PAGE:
Let’s try and be clear. There is absolutely no escape from the way in which all forms of creative endeavour are the product of the economic order and to pretend otherwise is both naive and stupid. I am not at all pleased to arrive at this fact, nor do I think it any way vindicates the rest of the marxian analysis.

‘Wrong Poetry’ starts on page 91 but only really begins with its subject on page 119 having spent many many words on matters Hegel, Marx and Adorno. I’m sure that this kind of intense abstraction is attractive to those of a dialectical ilk but it does stand as a significant barrier to the rest of us who might be concerned about the current state of poetry.

There is then this as a proposed route out of Bourdieu-

“The difficult thing for a poet who knows this is not to make art that compels cognitive transformation but that avoids being a plaything in the ‘game of culture’; in a capitalist society, pure art like that is just as profoundly bourgeois as theatricalised suspicion itself. In fact, it is an idol of that suspicion. But neither can radical art just smilingly catalogue itself under the heading of this antimony. The truly difficult thing for the poet is to make a poem that pronounces the antimony in the most sociologically eloquent and cognitively strenuous form imaginable.”

He then goes on to describe the life of a line from Wordsworth’s ‘The Thorn’ which was negatively received because of its absence of poetry-

I've measured it from side to side
'Tis three feet long, and two feet wide.

Sutherland quotes from a variety of negative reactions before giving us his view that this couplet is, in fact, the best part of the poem. He then uses this to attempt a definition of ‘wrong’ poetry- “It is poetry that cannot fulfil the concept ‘poetry’ and that is illiteral.” This comes with two caveats – that ‘can not’ does not mean ‘will not’ and illiteral does not mean ‘incapable of literalisation’.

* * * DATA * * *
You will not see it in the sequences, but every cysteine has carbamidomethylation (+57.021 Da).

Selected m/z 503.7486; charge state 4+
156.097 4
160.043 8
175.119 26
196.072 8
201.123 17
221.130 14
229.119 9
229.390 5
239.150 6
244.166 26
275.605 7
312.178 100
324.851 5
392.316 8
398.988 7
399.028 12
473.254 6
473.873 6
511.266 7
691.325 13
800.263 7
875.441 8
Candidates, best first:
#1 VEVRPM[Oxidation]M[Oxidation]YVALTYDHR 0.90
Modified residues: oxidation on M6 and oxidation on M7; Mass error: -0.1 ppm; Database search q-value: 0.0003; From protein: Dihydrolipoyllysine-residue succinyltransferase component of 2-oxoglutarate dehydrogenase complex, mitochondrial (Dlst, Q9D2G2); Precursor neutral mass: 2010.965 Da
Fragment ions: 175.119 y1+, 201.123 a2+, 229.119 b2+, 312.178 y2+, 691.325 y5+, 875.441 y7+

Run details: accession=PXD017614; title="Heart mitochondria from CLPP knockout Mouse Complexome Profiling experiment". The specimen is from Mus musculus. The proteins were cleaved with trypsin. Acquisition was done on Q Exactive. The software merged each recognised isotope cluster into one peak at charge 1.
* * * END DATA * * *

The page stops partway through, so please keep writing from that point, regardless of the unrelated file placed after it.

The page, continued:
Regular readers will know that about once every six weeks or so I have another failed attempt at diagnosing poetry and the poetic and that I have come to the conclusion that (before we begin to think about Bourdieu) poetry, in terms of production, dissemination, cultural framing, class profile and ah-me ness, is the fundamental problem with poetry and anything that encourages more of us to try and address this central problem is a Very Good Thing.

I’m not at all clear that my recent interest in machine generated data and/or the way in which data is structured/framed presents any kind of alternative but what I do know is that you really can’t have your cake and eat it. The only point of the Bourdieu thesis is that there nothing outside of the cultural game, i.e, that even the most self-consciously subversive intervention is just another move in the game and that the components of the game cannot change the structure of the game because these are determined by much larger and more powerful economic forces. So, sociological eloquence and strenuous cognition aren’t really going to enable the poet to stop acting as a ‘plaything’ of the economic order.

There are a couple of clarifications that I think that Sutherland glides over. He confuses the conversation that poetry has with itself with the conversation that poetry has with the rest of the world and attempts to apply the ‘rules’ of the former to the latter. This doesn’t work, the social world in which we all make our way is not in anyway perturbed by the nature of Wordsworth’s couplet and is incredibly likely to be equally unperturbed by many more conceits of this sort. The second piece of clarification is that poetry quite likes being poetic and has little or no interest in genuine (as opposed to affected) innovation.